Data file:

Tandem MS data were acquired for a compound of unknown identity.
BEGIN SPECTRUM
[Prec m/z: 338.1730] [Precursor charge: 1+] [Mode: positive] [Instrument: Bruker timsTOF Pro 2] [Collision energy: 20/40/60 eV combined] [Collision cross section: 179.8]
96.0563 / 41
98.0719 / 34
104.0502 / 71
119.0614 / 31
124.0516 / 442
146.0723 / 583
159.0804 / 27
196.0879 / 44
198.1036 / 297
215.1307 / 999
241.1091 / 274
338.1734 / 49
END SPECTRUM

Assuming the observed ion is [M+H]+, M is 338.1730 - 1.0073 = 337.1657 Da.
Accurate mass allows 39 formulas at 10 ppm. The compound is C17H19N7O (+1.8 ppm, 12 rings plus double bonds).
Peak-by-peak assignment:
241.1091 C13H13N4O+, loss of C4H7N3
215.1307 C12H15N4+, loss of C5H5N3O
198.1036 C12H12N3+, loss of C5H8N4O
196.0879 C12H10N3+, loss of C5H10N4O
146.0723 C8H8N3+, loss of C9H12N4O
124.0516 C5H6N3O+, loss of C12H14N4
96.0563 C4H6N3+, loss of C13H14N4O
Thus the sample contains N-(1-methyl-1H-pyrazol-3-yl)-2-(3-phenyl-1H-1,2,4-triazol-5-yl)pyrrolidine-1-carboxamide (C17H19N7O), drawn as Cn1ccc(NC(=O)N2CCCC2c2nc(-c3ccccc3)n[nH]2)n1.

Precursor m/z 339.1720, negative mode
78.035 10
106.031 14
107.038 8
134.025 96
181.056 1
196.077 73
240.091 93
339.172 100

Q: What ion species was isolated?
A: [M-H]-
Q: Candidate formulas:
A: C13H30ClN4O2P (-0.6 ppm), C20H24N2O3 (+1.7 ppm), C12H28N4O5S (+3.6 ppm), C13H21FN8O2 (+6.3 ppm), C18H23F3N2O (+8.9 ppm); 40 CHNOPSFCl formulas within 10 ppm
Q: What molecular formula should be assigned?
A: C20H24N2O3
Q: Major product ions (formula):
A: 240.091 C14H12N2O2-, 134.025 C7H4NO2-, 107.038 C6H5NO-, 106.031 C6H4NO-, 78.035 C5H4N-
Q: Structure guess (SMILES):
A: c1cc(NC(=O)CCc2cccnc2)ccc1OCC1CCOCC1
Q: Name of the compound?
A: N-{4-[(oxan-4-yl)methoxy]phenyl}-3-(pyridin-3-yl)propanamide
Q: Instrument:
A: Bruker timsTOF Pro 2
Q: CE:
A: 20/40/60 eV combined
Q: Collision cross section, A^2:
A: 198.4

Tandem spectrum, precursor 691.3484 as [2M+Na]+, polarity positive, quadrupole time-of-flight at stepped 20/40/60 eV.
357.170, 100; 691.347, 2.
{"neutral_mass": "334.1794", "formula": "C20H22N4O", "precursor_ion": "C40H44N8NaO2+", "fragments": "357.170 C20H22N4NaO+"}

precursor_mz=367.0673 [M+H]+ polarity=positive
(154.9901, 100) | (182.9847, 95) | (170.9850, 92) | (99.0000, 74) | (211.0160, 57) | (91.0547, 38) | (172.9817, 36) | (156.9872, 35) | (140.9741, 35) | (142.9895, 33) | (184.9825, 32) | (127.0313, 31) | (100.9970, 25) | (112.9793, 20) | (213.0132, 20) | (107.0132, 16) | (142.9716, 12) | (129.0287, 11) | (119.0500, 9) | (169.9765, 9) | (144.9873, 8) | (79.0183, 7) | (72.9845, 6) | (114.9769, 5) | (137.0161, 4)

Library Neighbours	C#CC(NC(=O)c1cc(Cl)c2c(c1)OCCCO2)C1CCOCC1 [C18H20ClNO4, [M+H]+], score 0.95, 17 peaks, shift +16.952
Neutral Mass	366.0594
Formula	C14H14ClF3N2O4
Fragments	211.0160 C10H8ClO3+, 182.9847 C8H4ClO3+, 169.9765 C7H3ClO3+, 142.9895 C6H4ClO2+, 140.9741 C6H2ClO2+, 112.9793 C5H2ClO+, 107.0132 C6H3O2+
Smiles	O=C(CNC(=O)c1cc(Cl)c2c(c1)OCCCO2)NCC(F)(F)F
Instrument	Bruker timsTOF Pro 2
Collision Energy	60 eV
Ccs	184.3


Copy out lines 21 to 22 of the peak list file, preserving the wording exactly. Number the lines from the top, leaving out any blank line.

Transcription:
215.1307 C12H15N4+, loss of C5H5N3O
198.1036 C12H12N3+, loss of C5H8N4O